Understanding Learning Difficulties for People With PTSD

Learn How Learning Difficulties Affect Living With Posttraumatic Stress Disorder

University students taking exam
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If you have PTSD, you may know that it can increase your risk for learning difficulties. Like many people, you may tend to think of learning difficulties as largely concerned with education. But learning difficulties can also involve such important areas of your daily life as memory and attention.

Specific Types of Learning Difficulties in PTSD

If you do have memory or attention problems, you aren't alone: Many people with PTSD struggle with these learning difficulties.

Here are some examples.

How are you at remembering words, facts, and details of things that happened in the past? Compared with people who don't have it, people with PTSD tend to have problems with remembering:

  • Words (verbal memory)
  • Facts and other important information, such as appointments
  • Specific details of past events, especially with regard to traumatic events

They may also have difficulty concentrating and be easily distracted, which makes it hard for them to pay attention when doing tasks.

Why Does PTSD Affect Memory and Attention?

There are a number of reasons why people with PTSD may have these learning difficulties.

High Levels of Anxiety. When you're feeling very anxious, it can interfere with the way your brain encodes information into your memory. That can make it harder for you to remember minor details.

High anxiety levels may also limit your ability to notice things that are going on around you or interfere with your ability to focus on a task.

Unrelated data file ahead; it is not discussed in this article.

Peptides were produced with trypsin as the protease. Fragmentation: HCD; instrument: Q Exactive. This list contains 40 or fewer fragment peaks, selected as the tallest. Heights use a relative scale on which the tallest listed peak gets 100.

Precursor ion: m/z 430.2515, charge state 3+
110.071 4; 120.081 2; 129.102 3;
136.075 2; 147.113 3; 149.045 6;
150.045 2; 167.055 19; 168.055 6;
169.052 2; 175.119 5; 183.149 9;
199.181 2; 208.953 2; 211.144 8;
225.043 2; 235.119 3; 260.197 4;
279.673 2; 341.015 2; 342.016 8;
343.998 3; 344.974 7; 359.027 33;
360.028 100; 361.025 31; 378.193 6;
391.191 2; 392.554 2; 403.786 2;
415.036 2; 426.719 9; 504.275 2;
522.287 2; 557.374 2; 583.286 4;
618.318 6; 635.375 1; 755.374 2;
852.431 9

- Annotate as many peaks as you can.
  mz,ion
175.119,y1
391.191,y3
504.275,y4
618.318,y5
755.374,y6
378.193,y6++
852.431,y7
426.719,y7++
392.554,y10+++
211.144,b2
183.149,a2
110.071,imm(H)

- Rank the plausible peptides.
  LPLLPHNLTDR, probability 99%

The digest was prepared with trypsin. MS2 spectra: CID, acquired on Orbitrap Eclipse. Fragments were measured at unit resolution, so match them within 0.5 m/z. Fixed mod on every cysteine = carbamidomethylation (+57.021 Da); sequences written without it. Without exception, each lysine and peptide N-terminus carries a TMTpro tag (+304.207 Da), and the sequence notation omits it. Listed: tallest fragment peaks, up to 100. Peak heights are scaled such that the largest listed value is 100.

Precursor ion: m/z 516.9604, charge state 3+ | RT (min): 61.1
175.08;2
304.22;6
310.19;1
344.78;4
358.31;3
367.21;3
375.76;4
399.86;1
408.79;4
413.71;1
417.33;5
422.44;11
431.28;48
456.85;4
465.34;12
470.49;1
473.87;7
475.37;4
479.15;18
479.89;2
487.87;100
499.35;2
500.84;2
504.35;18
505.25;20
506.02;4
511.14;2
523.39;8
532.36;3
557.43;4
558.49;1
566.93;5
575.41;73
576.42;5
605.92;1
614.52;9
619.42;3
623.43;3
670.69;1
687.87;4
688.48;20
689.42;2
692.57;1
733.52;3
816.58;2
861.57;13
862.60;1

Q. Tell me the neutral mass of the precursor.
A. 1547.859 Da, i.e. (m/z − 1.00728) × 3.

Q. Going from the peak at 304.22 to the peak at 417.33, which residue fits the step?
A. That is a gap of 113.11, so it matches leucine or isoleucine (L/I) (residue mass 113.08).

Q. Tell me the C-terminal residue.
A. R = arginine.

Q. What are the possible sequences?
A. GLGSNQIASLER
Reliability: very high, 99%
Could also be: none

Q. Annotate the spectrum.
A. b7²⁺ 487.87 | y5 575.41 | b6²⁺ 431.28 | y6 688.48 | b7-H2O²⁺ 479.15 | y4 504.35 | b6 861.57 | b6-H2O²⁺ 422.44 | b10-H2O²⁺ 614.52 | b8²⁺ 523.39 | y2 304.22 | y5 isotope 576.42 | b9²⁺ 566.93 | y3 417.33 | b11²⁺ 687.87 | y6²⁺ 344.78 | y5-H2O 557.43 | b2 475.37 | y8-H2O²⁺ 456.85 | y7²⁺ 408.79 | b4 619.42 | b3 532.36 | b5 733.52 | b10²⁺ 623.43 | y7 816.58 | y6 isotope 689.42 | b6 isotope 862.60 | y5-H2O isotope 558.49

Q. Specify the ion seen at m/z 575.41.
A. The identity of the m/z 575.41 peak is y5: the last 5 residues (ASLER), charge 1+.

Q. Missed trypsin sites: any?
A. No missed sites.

This can happen when you feel so anxious about being anxious that that becomes all or most of what you can think about.

Depression and Substance Abuse. A person with PTSD who has either or both of these disorders--especially substance abuse--is even more likely to have problems with memory and attention.

Problems Sleeping. As you may know, many people with PTSD have difficulty getting to sleep and staying asleep. If that sounds like you, and you're less alert during the day as a result, you're likely to be less able to remember things and focus your attention effectively.

Getting Help for Learning Difficulties

If you have PTSD and are having problems with your memory or ability to focus your attention, there are a number of easy techniques that you can use to remember and focus better. You may also benefit from learning techniques for controlling your attention, such as mindfulness.

And here's some good news: Your PTSDĀ therapy to reduce your symptoms may also help with any learning difficulties you have. It's been shown that people who are successfully treated for their PTSD often find that other areas of their lives improve as well.

If you think you may have one or more learning difficulties in addition to PTSD, and you don't yet have a healthcare provider who can work with you to set up a treatment plan, it may be time to look for one.

If you're not sure how to do this, here are several websites that offer free searches. Use them to help you locate mental health providers in your area who treat people with PTSD.

Source:

Qureshi, S.U., Long, M.E., Bradshaw, M.R., Pyne, J.M., Magruder, K.M., Kimbrell, T., Hudson, T.J., Jawaid, A., Schulz, P.E., & Kunik, M.E. (2011). Does PTSD impair cognition beyond the effect of trauma? Journal of Neuropsychiatry and Clinical Neuroscience, 23, 16-28.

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